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Margo Kline: Symphony Masterful with ‘Mighty Mahler’

The Santa Barbara ensemble makes the Fifth sound effortless

Billed as “Mighty Mahler,” the Santa Barbara Symphony’s weekend offering at The Granada was Gustav Mahler’s transcendent Symphony No. 5 in C-Sharp Minor, which was received with richly deserved audience acclaim.

This symphony is the landmark work that heralds Mahler’s elevation from the last of the great Romantics to the first architect of classical music’s modern period. Maestro Nir Kabaretti conducted, and the orchestra had more than its usual complement of players for the occasion.

The Fifth was composed in the early 1900s, as Mahler was enjoying great professional success: He was the director of the Vienna Court Opera and served as the principal conductor of the Vienna Philharmonic. During this time, he married the love of his life, the much younger Alma Schindler, and they soon were expecting the birth of their first child.

Mahler had written four symphonies by the time he came to this one, all of them reasonably seen as “Romantic.” The Fifth was a departure in many ways, including its structure. At Sunday’s performance, the work was played in its entirety, without intermission, and no other music was played.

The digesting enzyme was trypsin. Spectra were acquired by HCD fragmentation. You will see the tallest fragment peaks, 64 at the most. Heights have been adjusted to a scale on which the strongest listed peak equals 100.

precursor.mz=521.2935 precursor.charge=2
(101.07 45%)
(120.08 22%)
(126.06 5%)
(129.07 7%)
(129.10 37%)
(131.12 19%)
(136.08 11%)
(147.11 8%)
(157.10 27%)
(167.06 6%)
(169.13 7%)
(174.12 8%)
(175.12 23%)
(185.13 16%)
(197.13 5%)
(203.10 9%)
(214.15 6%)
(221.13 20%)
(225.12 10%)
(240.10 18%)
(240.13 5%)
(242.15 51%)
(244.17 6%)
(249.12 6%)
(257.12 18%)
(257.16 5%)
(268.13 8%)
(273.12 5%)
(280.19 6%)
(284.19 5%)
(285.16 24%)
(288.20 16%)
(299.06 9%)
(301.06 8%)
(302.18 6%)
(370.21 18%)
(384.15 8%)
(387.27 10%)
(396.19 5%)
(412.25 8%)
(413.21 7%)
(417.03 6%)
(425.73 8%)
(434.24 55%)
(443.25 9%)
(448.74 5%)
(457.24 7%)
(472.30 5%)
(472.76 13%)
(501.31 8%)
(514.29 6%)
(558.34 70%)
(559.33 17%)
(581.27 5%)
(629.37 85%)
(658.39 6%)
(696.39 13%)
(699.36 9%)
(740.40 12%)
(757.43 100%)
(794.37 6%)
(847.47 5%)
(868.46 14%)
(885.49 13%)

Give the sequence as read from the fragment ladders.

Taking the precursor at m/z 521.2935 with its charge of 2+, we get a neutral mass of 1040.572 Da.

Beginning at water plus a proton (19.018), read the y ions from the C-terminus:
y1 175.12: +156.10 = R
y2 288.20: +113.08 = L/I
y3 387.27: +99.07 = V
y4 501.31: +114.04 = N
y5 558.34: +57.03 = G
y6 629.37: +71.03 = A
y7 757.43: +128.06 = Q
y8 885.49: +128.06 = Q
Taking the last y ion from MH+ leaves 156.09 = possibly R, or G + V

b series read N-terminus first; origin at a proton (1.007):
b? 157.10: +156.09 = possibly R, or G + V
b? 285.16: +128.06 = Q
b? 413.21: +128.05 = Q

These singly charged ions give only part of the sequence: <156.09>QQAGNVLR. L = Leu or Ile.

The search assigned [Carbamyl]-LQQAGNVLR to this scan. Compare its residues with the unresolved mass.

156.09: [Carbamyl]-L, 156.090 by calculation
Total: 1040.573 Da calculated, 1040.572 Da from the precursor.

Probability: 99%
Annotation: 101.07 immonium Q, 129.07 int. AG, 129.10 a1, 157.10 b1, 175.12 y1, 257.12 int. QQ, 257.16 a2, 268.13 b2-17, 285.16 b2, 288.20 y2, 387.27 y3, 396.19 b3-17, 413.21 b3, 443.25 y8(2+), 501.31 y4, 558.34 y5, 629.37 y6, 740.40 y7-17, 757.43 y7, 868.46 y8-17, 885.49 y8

It would be difficult to think of any music that could hold its own on the same program. The work is in three parts, the first beginning with a somber Trauermarsch, or “Funeral March,” and the final part ending with a huge Rondo Finale: Allegro giocoso that recapitulates the themes of the previous movements.

From the onset of the first movement, the brasses were in great form as they sounded Mahler’s heroic themes. This is no way lessens the effects of the strings, which in many passages were almost roaring. Mahler worked over the instrumentation of the Fifth for several years before it met his new and exacting standards.

The percussion parts in the symphony initially nearly overwhelmed the rest of the orchestra during rehearsals, according to music historians. Alma Mahler attended a tryout rehearsal in Vienna and later wrote, “I heard each theme in my head while copying the score, but now I could not hear them at all.” At his wife’s urging, Mahler began a years-long process of refining the orchestration, removing much of the percussion and enhancing the rest of the orchestra.

For those who count themselves devotees of Mahler, all the agony was worthwhile. At Sunday’s performance, Kabaretti was tireless in his expressive conducting, and the orchestra came through like champions (something it has been doing regularly of late).

At the conclusion, the audience resounded with cheers, bravos and a standing ovation, which continued for an appreciable time. Kabaretti called on each section in turn to take bows, and the brasses came in for plenty of applause.

British musicologist Michael Kennedy has written that Mahler’s Fifth stands “like a mighty arch at the gateway to 20th century music.”

This was the final concert of the Santa Barbara orchestra’s 2009-10 season, and the work permitted it to end on a very high note indeed.

— Margo Kline covers the arts as a Noozhawk contributor.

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